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The concluding opposition argument stated that the decision to not stock The Sun and The Daily Star should be voted by a poll rather than in the open meeting.

After a call for a secret ballot, 31 voted in favour of the motion to not stock The Sun, 61 voted against and three abstained.

Cherwell spoke to a student at St Catherine’s who was present at the open meeting. She commented, “The debate on the JCR Facebook page a few days ago clearly showed that there were two issues that people were conflating, that of the way we vote on papers and that of the JCR’s general stance on newspapers which feature Page Three-type content.

“I think students rightly feel very strongly about making sure they have a say in the types of newspapers the JCR orders. People feel strongly about Page Three for a number of reasons, one of which is that it is a very visible manifestation of the way women’s bodies are sexualized and objectified in the media – if it’s fair for the images in The Sun or The Star to be visible in the JCR, I should also be allowed to take my top off on Facebook without it violating obscenity guidelines – as it is, there’s a double standard.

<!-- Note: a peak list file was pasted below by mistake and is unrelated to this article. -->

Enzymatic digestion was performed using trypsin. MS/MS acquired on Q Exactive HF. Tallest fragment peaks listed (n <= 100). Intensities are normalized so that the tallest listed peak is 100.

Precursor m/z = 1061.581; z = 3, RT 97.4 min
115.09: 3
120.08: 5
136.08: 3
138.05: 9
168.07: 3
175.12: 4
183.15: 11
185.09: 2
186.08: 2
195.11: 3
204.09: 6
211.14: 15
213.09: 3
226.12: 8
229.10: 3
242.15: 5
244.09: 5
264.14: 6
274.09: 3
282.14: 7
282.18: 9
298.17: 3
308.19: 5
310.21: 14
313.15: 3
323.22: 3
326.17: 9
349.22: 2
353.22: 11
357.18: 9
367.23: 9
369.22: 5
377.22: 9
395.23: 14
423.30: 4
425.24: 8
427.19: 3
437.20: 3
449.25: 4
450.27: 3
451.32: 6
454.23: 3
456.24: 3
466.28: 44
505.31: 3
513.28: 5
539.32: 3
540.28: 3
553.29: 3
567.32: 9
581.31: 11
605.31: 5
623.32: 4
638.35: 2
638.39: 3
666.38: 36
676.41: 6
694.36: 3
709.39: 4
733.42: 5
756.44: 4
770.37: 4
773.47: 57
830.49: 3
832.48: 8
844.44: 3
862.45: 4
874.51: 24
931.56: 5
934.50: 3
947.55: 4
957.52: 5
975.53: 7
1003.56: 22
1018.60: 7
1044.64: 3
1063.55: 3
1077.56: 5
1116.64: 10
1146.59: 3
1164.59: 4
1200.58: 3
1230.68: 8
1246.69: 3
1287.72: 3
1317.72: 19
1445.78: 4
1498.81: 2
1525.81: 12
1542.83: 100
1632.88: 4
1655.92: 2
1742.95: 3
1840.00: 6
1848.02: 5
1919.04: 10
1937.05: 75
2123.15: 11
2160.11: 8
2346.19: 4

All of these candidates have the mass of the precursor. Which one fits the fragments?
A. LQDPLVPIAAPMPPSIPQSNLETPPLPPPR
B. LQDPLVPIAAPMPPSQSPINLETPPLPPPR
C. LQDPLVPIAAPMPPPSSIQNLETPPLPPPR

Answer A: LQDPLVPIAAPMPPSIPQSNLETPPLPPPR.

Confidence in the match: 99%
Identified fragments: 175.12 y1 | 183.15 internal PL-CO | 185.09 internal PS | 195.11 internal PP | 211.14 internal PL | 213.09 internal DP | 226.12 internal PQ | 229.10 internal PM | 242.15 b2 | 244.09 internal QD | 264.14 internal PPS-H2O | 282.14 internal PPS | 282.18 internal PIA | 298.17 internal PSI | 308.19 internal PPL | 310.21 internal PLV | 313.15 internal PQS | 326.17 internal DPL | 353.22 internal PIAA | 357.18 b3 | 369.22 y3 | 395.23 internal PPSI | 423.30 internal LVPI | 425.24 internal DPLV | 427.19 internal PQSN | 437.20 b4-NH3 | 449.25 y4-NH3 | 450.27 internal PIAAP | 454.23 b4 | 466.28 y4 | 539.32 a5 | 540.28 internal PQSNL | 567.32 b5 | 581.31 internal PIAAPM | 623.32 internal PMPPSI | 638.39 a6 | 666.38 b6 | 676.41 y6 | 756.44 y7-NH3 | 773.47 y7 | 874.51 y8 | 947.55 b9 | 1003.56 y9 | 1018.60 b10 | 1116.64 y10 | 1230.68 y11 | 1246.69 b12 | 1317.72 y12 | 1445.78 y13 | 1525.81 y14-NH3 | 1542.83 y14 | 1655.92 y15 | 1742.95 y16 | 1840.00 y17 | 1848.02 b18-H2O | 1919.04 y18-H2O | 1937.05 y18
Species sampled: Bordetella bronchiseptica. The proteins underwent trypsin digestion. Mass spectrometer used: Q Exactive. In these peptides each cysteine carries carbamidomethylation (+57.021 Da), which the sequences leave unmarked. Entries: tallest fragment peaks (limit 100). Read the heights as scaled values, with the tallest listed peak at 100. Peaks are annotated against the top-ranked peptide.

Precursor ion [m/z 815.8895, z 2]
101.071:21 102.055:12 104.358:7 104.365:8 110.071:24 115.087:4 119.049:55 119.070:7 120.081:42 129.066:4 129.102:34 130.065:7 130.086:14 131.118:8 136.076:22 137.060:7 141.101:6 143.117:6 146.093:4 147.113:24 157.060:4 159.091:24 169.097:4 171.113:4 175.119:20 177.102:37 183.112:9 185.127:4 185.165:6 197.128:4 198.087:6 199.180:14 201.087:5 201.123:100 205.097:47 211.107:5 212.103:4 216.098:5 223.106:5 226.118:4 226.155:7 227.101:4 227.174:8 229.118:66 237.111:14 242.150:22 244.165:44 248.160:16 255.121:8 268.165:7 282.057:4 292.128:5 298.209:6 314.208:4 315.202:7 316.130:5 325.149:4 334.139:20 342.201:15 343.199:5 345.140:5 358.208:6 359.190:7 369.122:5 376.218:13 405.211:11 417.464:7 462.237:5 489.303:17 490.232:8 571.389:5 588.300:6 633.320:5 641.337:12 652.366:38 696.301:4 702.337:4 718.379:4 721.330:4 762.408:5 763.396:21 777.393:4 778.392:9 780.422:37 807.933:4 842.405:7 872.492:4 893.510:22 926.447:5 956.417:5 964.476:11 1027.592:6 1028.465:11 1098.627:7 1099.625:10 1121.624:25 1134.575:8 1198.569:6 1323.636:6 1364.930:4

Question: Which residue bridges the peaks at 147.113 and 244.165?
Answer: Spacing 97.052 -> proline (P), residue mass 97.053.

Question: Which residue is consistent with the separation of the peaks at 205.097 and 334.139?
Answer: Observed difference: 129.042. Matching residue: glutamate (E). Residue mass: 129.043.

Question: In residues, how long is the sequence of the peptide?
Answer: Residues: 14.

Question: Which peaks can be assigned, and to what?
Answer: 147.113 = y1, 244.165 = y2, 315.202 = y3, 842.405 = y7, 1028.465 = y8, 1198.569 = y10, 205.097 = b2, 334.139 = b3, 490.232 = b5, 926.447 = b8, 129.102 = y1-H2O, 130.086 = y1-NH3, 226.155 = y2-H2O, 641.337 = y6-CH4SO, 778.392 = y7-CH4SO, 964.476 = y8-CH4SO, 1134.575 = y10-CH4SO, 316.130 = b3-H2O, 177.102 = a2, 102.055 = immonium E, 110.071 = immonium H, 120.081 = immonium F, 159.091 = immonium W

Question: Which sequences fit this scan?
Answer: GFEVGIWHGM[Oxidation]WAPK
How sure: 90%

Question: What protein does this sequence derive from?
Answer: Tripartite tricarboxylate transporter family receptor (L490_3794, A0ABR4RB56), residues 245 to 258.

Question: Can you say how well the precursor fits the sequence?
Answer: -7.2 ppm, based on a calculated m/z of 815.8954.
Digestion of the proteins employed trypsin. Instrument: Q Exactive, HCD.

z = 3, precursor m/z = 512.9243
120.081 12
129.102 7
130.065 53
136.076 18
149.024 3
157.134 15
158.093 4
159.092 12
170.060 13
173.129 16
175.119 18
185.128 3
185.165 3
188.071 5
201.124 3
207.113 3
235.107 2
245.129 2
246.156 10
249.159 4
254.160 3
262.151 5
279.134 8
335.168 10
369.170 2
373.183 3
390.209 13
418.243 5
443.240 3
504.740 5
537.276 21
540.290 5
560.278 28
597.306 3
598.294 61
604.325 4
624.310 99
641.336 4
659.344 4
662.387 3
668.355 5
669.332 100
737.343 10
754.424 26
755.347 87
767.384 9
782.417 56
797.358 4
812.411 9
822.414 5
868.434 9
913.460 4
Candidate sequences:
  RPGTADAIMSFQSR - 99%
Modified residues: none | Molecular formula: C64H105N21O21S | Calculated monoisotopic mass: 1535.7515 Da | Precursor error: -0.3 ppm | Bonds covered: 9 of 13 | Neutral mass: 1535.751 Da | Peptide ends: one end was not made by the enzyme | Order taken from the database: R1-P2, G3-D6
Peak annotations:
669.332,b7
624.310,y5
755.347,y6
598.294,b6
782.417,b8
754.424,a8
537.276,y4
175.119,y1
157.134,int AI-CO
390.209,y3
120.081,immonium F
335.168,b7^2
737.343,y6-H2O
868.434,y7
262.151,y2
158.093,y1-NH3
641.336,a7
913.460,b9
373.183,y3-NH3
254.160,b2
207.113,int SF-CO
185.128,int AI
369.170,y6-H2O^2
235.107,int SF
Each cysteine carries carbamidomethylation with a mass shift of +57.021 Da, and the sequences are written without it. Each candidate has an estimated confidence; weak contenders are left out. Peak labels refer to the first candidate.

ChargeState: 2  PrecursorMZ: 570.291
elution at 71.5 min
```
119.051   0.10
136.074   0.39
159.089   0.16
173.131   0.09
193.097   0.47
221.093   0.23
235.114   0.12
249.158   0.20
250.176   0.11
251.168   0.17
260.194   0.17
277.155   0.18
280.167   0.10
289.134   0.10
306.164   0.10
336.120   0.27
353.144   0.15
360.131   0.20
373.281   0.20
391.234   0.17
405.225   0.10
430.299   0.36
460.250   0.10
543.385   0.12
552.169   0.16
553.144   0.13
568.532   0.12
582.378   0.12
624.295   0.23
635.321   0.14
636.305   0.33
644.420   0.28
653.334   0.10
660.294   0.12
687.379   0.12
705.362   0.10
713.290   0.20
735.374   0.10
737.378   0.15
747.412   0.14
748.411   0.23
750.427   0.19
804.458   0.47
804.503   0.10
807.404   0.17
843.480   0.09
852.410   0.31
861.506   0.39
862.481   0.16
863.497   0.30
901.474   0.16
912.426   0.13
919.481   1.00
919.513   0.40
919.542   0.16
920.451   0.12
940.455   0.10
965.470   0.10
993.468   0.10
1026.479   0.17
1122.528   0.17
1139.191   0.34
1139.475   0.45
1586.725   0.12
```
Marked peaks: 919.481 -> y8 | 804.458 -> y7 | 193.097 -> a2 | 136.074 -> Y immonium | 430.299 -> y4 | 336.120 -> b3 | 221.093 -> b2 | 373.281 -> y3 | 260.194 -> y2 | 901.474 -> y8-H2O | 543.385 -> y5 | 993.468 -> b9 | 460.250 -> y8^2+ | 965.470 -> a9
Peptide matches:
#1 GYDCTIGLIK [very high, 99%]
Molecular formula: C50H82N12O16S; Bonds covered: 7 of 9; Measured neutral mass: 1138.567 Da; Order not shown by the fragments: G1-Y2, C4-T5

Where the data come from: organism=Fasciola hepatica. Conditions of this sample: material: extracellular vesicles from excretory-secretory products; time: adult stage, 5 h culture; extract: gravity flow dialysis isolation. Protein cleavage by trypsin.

“People also have strong views about anything that they feel censors the free press, so people were concerned that the second motion cancelled out the democracy of the first. The issues understandably became conflated, but the idea behind motion two was not to undermine the JCR’s vote on newspapers but rather for the JCR to make a stand and not consider The Sun and The Star as appropriate options until their Page Three images are removed.”

On the topic of the representation of the JCR at open meetings, she stated, “I think the attendance at last night’s meeting showed that people do attend meetings on the issues they care about, and the range of opinion showed that the meetings do represent a broad cross-section of views from across the JCR.”